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LPSTK-CC1352R: Proprietary RF CMD_FS / CMD_PROP_TX scheduling with DMM API

Part Number: LPSTK-CC1352R
Other Parts Discussed in Thread: CC1312R

I'm working on a proprietary RF frequency-hopping design multiplexed with BLE using the DMM API. While I think I have a decent grasp of how the DMM policies work and how the RF API works with immediate triggers, I am a bit uncertain about some of the timing / scheduling, particularly with regards to setting the frequency.

I've seen some previous discussion on the CC1312R regarding the frequency synthesizer command caching in the single-frequency case:

Here's my current interpretation of the proprietary RF API:

  1. The last CMD_FS command run on the handle will be implicitly applied before any CMD_PROP_TX / CMD_PROP_RX commands.
  2. If I provide an absolute start time, the RF API will take into account any settling time needed when turning on the frequency synthesizer such that the RX/TX command starts at the scheduled time
  3. In a single stack / no-DMM situation, I can chain the CMD_FS and CMD_PROP_TX together and run them in one command sequence and everything should work correctly.

In the multi-stack DMM situation, I'm not sure how I should be scheduling the CMD_FS and CMD_PROP_TX if I want to schedule the transmission with an absolute start time trigger so that it plays nice with the BLE stack.

Should I continue using one chained command? If I do, what is the correct way to fill in the timing information for RF_ScheduleCmdParams? Should I act as if the CMD_FS isn't there for the purposes of defining the activity and start time / duration / end time - or do I need to calculate the settling time myself and include that? Should I actually split up the CMD_FS and CMD_PROP_TX into two separate scheduled commands?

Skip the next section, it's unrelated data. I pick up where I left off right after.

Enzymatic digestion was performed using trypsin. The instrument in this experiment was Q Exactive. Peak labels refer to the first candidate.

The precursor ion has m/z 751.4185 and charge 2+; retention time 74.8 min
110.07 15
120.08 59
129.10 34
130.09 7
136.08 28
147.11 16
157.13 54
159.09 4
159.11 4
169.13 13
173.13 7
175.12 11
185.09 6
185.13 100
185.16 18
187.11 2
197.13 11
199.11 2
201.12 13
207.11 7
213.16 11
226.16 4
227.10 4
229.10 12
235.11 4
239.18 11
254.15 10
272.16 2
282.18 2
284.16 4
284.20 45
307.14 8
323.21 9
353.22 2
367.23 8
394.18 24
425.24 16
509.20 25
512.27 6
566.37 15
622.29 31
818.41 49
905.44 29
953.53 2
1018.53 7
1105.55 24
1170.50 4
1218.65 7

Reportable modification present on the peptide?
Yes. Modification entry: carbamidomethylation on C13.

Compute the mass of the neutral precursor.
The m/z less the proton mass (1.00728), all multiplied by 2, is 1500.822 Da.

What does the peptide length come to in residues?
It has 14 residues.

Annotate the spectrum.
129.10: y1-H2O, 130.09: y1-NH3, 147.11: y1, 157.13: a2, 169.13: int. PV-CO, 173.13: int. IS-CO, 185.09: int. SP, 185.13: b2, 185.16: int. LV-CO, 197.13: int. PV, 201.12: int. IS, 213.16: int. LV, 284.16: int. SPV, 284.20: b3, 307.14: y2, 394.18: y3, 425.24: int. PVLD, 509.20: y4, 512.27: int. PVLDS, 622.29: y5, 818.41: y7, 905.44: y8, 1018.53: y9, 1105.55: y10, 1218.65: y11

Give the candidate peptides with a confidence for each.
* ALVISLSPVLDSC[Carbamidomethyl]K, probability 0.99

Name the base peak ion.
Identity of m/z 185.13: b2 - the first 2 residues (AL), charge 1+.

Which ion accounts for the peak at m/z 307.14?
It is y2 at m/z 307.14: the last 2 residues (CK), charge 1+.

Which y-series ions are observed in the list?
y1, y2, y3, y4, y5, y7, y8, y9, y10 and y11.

• Hi Devan,

    Those are good questions, your seems to have a good grasp of the basics and for most of the time, you could apply the same logic for DMM as well. How you would go about it in the DMM case would depend a bit on how your policy is setup but I would say that generally, chaining the FS and TX is a good tactic. While you in theory could go with not chaining them, it take much more consideration to work properly. You would first have to account for two commands potentially being pre-empted (if BLE would be of high priority at some point) and then handle the case where a FS failed and TX still was successful.

    If you went with the chained command then the situation is much easier as from a DMM point of view, it is only one command (so they are either successful or aborted as a group). As for the timing information, you could choose to fill this in how ever you want. start/duration/end time helps the DMM solve the scheduling puzzle but it is not mandatory. Taking the time to fill it in (and if you do, consider the complete chain), it could help your overall performance in the end. Which activity to assign is up to you in the proprietary case. As it is up to you to define both the activities and the Global Priority Table for this, you can choose freely how to assign these.

    As for CMD_FS execution time, you could either measure this up by routing out radio core signals and watch them with a logic analyzer, or you add a 200-250us headroom for the FS to run (this is a bit in the high region).

  • Hi M-W,

    Thanks for clearing up that the DMM can function (albeit suboptimally) even without the detailed duration information. I think I've got a plan of action now, but I'd like to run it by you to make sure it makes sense.

    Right now I'm using the chained CMD_FS + CMD_PROP_TX where CMD_FS uses TRIG_NOW and CMD_PROP_TX uses TRIG_ABSTIME.

    Based on what you've said, this seems like it might block the other stack from scheduling anything in the intervening time from when I schedule it and the CMD_FS immediately runs and when the actual CMD_PROP_TX starts. I think I will instead change it to schedule CMD_FS with TRIG_ABSTIME + CMD_PROP_TX with TRIG_REL_FIRSTSTART so that they occupy a smaller scheduling footprint when treated as a single command.

  • Hi Devan,

    That sounds like a good plan, I would likely do something similar myself :)